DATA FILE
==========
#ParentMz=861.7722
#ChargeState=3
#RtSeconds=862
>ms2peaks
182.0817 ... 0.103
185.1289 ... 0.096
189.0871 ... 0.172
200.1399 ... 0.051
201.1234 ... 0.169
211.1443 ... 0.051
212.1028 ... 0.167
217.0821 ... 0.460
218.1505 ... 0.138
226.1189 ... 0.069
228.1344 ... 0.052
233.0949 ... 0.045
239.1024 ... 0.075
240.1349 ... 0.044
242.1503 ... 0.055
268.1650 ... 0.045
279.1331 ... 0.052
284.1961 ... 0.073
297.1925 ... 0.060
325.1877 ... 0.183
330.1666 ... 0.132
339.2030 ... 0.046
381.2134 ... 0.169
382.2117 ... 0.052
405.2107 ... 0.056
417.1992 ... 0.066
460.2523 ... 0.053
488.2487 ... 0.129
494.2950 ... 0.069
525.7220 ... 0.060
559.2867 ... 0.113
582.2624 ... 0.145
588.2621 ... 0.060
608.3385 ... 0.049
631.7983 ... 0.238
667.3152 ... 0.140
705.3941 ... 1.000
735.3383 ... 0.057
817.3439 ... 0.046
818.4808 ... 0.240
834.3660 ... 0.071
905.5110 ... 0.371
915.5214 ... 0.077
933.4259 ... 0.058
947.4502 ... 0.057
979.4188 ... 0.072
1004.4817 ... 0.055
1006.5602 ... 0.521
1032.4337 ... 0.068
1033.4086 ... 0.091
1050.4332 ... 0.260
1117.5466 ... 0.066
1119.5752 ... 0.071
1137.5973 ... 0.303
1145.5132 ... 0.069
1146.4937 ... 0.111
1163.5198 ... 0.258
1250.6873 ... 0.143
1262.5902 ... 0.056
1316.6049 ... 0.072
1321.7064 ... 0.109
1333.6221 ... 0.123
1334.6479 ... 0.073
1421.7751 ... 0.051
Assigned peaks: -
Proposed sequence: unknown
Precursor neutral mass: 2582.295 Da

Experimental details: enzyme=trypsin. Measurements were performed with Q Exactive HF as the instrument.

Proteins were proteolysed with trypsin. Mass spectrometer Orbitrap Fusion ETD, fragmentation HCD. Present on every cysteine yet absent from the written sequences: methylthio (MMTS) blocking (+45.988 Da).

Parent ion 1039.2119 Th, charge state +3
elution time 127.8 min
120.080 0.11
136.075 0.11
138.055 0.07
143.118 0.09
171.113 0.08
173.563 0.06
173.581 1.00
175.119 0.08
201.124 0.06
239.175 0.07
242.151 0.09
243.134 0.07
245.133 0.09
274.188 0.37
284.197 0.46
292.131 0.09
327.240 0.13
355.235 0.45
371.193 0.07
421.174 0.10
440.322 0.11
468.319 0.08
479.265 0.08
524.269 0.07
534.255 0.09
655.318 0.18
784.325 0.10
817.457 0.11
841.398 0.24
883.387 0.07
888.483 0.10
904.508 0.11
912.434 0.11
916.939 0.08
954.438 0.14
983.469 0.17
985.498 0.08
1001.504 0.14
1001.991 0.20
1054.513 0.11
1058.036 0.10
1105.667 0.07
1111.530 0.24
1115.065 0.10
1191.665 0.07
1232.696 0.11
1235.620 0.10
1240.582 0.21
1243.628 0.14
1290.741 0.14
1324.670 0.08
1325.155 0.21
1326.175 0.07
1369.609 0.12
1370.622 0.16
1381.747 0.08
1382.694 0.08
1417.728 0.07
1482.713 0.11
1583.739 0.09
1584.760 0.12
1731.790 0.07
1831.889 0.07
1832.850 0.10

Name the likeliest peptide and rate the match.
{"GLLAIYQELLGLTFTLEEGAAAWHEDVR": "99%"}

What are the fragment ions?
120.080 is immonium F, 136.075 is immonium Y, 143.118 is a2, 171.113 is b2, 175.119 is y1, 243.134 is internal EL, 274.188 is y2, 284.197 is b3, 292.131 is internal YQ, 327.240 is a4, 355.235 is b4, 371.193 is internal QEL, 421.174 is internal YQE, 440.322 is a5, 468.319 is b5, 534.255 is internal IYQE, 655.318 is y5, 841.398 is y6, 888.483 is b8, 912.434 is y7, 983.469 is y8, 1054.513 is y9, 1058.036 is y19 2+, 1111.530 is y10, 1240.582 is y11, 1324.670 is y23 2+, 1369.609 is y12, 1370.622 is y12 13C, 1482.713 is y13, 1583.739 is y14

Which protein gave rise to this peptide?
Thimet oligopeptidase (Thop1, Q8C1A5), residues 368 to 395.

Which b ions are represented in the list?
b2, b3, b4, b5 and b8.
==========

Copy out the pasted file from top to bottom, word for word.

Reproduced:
#ParentMz=861.7722
#ChargeState=3
#RtSeconds=862
>ms2peaks
182.0817 ... 0.103
185.1289 ... 0.096
189.0871 ... 0.172
200.1399 ... 0.051
201.1234 ... 0.169
211.1443 ... 0.051
212.1028 ... 0.167
217.0821 ... 0.460
218.1505 ... 0.138
226.1189 ... 0.069
228.1344 ... 0.052
233.0949 ... 0.045
239.1024 ... 0.075
240.1349 ... 0.044
242.1503 ... 0.055
268.1650 ... 0.045
279.1331 ... 0.052
284.1961 ... 0.073
297.1925 ... 0.060
325.1877 ... 0.183
330.1666 ... 0.132
339.2030 ... 0.046
381.2134 ... 0.169
382.2117 ... 0.052
405.2107 ... 0.056
417.1992 ... 0.066
460.2523 ... 0.053
488.2487 ... 0.129
494.2950 ... 0.069
525.7220 ... 0.060
559.2867 ... 0.113
582.2624 ... 0.145
588.2621 ... 0.060
608.3385 ... 0.049
631.7983 ... 0.238
667.3152 ... 0.140
705.3941 ... 1.000
735.3383 ... 0.057
817.3439 ... 0.046
818.4808 ... 0.240
834.3660 ... 0.071
905.5110 ... 0.371
915.5214 ... 0.077
933.4259 ... 0.058
947.4502 ... 0.057
979.4188 ... 0.072
1004.4817 ... 0.055
1006.5602 ... 0.521
1032.4337 ... 0.068
1033.4086 ... 0.091
1050.4332 ... 0.260
1117.5466 ... 0.066
1119.5752 ... 0.071
1137.5973 ... 0.303
1145.5132 ... 0.069
1146.4937 ... 0.111
1163.5198 ... 0.258
1250.6873 ... 0.143
1262.5902 ... 0.056
1316.6049 ... 0.072
1321.7064 ... 0.109
1333.6221 ... 0.123
1334.6479 ... 0.073
1421.7751 ... 0.051
Assigned peaks: -
Proposed sequence: unknown
Precursor neutral mass: 2582.295 Da

Experimental details: enzyme=trypsin. Measurements were performed with Q Exactive HF as the instrument.

Proteins were proteolysed with trypsin. Mass spectrometer Orbitrap Fusion ETD, fragmentation HCD. Present on every cysteine yet absent from the written sequences: methylthio (MMTS) blocking (+45.988 Da).

Parent ion 1039.2119 Th, charge state +3
elution time 127.8 min
120.080 0.11
136.075 0.11
138.055 0.07
143.118 0.09
171.113 0.08
173.563 0.06
173.581 1.00
175.119 0.08
201.124 0.06
239.175 0.07
242.151 0.09
243.134 0.07
245.133 0.09
274.188 0.37
284.197 0.46
292.131 0.09
327.240 0.13
355.235 0.45
371.193 0.07
421.174 0.10
440.322 0.11
468.319 0.08
479.265 0.08
524.269 0.07
534.255 0.09
655.318 0.18
784.325 0.10
817.457 0.11
841.398 0.24
883.387 0.07
888.483 0.10
904.508 0.11
912.434 0.11
916.939 0.08
954.438 0.14
983.469 0.17
985.498 0.08
1001.504 0.14
1001.991 0.20
1054.513 0.11
1058.036 0.10
1105.667 0.07
1111.530 0.24
1115.065 0.10
1191.665 0.07
1232.696 0.11
1235.620 0.10
1240.582 0.21
1243.628 0.14
1290.741 0.14
1324.670 0.08
1325.155 0.21
1326.175 0.07
1369.609 0.12
1370.622 0.16
1381.747 0.08
1382.694 0.08
1417.728 0.07
1482.713 0.11
1583.739 0.09
1584.760 0.12
1731.790 0.07
1831.889 0.07
1832.850 0.10

Name the likeliest peptide and rate the match.
{"GLLAIYQELLGLTFTLEEGAAAWHEDVR": "99%"}

What are the fragment ions?
120.080 is immonium F, 136.075 is immonium Y, 143.118 is a2, 171.113 is b2, 175.119 is y1, 243.134 is internal EL, 274.188 is y2, 284.197 is b3, 292.131 is internal YQ, 327.240 is a4, 355.235 is b4, 371.193 is internal QEL, 421.174 is internal YQE, 440.322 is a5, 468.319 is b5, 534.255 is internal IYQE, 655.318 is y5, 841.398 is y6, 888.483 is b8, 912.434 is y7, 983.469 is y8, 1054.513 is y9, 1058.036 is y19 2+, 1111.530 is y10, 1240.582 is y11, 1324.670 is y23 2+, 1369.609 is y12, 1370.622 is y12 13C, 1482.713 is y13, 1583.739 is y14

Which protein gave rise to this peptide?
Thimet oligopeptidase (Thop1, Q8C1A5), residues 368 to 395.

Which b ions are represented in the list?
b2, b3, b4, b5 and b8.